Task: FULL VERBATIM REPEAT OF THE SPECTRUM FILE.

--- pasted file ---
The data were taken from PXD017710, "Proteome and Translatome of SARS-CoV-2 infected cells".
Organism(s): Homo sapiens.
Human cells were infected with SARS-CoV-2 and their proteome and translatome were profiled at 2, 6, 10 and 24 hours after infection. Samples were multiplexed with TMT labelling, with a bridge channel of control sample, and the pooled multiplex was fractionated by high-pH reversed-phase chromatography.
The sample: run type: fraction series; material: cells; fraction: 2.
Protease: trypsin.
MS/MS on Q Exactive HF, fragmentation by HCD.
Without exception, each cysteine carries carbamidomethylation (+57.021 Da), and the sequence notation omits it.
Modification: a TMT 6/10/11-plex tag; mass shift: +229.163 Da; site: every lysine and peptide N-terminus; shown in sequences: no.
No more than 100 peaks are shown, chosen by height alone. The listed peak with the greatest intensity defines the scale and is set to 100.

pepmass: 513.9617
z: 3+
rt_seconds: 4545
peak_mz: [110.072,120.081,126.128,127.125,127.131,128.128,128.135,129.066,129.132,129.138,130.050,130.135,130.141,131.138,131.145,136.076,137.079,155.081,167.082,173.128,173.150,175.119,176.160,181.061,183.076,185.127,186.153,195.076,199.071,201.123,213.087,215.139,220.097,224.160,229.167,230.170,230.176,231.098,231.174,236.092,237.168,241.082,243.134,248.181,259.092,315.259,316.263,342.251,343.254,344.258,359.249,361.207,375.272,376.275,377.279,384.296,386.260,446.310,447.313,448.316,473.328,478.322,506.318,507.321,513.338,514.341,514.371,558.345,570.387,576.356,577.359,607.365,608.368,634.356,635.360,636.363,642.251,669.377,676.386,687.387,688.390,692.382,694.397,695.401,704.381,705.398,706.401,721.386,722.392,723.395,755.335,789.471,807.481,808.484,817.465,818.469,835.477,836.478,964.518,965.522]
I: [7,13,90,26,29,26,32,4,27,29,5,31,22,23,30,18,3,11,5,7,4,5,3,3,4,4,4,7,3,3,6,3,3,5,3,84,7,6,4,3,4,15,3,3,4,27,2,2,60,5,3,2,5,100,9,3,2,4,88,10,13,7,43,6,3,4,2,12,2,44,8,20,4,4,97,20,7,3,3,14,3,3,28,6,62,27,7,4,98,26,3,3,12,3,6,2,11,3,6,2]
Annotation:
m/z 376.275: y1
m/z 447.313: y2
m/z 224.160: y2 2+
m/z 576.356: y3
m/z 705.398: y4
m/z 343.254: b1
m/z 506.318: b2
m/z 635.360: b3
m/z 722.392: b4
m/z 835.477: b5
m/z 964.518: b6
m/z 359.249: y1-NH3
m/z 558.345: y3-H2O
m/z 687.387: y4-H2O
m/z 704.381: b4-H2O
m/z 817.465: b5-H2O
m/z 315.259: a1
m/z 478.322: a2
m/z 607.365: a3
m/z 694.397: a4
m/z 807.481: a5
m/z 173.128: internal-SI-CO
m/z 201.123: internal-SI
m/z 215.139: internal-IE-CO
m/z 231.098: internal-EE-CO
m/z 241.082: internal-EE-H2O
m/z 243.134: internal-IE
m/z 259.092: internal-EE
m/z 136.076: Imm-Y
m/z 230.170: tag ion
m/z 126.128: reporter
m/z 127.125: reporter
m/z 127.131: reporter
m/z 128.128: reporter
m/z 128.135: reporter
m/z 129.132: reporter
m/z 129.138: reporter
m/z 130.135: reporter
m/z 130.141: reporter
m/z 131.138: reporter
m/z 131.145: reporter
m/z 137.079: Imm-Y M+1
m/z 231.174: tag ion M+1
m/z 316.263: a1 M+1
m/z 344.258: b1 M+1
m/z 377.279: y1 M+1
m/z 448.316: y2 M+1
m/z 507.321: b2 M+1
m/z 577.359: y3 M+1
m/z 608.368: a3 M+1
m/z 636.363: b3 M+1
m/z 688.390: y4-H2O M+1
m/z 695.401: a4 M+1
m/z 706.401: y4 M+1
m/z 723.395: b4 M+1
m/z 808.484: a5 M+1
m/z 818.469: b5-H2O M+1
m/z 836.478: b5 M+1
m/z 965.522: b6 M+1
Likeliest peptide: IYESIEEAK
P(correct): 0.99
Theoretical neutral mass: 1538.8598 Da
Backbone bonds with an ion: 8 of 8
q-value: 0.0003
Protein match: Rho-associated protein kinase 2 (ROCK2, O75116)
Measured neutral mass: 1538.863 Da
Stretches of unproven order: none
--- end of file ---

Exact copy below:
The data were taken from PXD017710, "Proteome and Translatome of SARS-CoV-2 infected cells".
Organism(s): Homo sapiens.
Human cells were infected with SARS-CoV-2 and their proteome and translatome were profiled at 2, 6, 10 and 24 hours after infection. Samples were multiplexed with TMT labelling, with a bridge channel of control sample, and the pooled multiplex was fractionated by high-pH reversed-phase chromatography.
The sample: run type: fraction series; material: cells; fraction: 2.
Protease: trypsin.
MS/MS on Q Exactive HF, fragmentation by HCD.
Without exception, each cysteine carries carbamidomethylation (+57.021 Da), and the sequence notation omits it.
Modification: a TMT 6/10/11-plex tag; mass shift: +229.163 Da; site: every lysine and peptide N-terminus; shown in sequences: no.
No more than 100 peaks are shown, chosen by height alone. The listed peak with the greatest intensity defines the scale and is set to 100.

pepmass: 513.9617
z: 3+
rt_seconds: 4545
peak_mz: [110.072,120.081,126.128,127.125,127.131,128.128,128.135,129.066,129.132,129.138,130.050,130.135,130.141,131.138,131.145,136.076,137.079,155.081,167.082,173.128,173.150,175.119,176.160,181.061,183.076,185.127,186.153,195.076,199.071,201.123,213.087,215.139,220.097,224.160,229.167,230.170,230.176,231.098,231.174,236.092,237.168,241.082,243.134,248.181,259.092,315.259,316.263,342.251,343.254,344.258,359.249,361.207,375.272,376.275,377.279,384.296,386.260,446.310,447.313,448.316,473.328,478.322,506.318,507.321,513.338,514.341,514.371,558.345,570.387,576.356,577.359,607.365,608.368,634.356,635.360,636.363,642.251,669.377,676.386,687.387,688.390,692.382,694.397,695.401,704.381,705.398,706.401,721.386,722.392,723.395,755.335,789.471,807.481,808.484,817.465,818.469,835.477,836.478,964.518,965.522]
I: [7,13,90,26,29,26,32,4,27,29,5,31,22,23,30,18,3,11,5,7,4,5,3,3,4,4,4,7,3,3,6,3,3,5,3,84,7,6,4,3,4,15,3,3,4,27,2,2,60,5,3,2,5,100,9,3,2,4,88,10,13,7,43,6,3,4,2,12,2,44,8,20,4,4,97,20,7,3,3,14,3,3,28,6,62,27,7,4,98,26,3,3,12,3,6,2,11,3,6,2]
Annotation:
m/z 376.275: y1
m/z 447.313: y2
m/z 224.160: y2 2+
m/z 576.356: y3
m/z 705.398: y4
m/z 343.254: b1
m/z 506.318: b2
m/z 635.360: b3
m/z 722.392: b4
m/z 835.477: b5
m/z 964.518: b6
m/z 359.249: y1-NH3
m/z 558.345: y3-H2O
m/z 687.387: y4-H2O
m/z 704.381: b4-H2O
m/z 817.465: b5-H2O
m/z 315.259: a1
m/z 478.322: a2
m/z 607.365: a3
m/z 694.397: a4
m/z 807.481: a5
m/z 173.128: internal-SI-CO
m/z 201.123: internal-SI
m/z 215.139: internal-IE-CO
m/z 231.098: internal-EE-CO
m/z 241.082: internal-EE-H2O
m/z 243.134: internal-IE
m/z 259.092: internal-EE
m/z 136.076: Imm-Y
m/z 230.170: tag ion
m/z 126.128: reporter
m/z 127.125: reporter
m/z 127.131: reporter
m/z 128.128: reporter
m/z 128.135: reporter
m/z 129.132: reporter
m/z 129.138: reporter
m/z 130.135: reporter
m/z 130.141: reporter
m/z 131.138: reporter
m/z 131.145: reporter
m/z 137.079: Imm-Y M+1
m/z 231.174: tag ion M+1
m/z 316.263: a1 M+1
m/z 344.258: b1 M+1
m/z 377.279: y1 M+1
m/z 448.316: y2 M+1
m/z 507.321: b2 M+1
m/z 577.359: y3 M+1
m/z 608.368: a3 M+1
m/z 636.363: b3 M+1
m/z 688.390: y4-H2O M+1
m/z 695.401: a4 M+1
m/z 706.401: y4 M+1
m/z 723.395: b4 M+1
m/z 808.484: a5 M+1
m/z 818.469: b5-H2O M+1
m/z 836.478: b5 M+1
m/z 965.522: b6 M+1
Likeliest peptide: IYESIEEAK
P(correct): 0.99
Theoretical neutral mass: 1538.8598 Da
Backbone bonds with an ion: 8 of 8
q-value: 0.0003
Protein match: Rho-associated protein kinase 2 (ROCK2, O75116)
Measured neutral mass: 1538.863 Da
Stretches of unproven order: none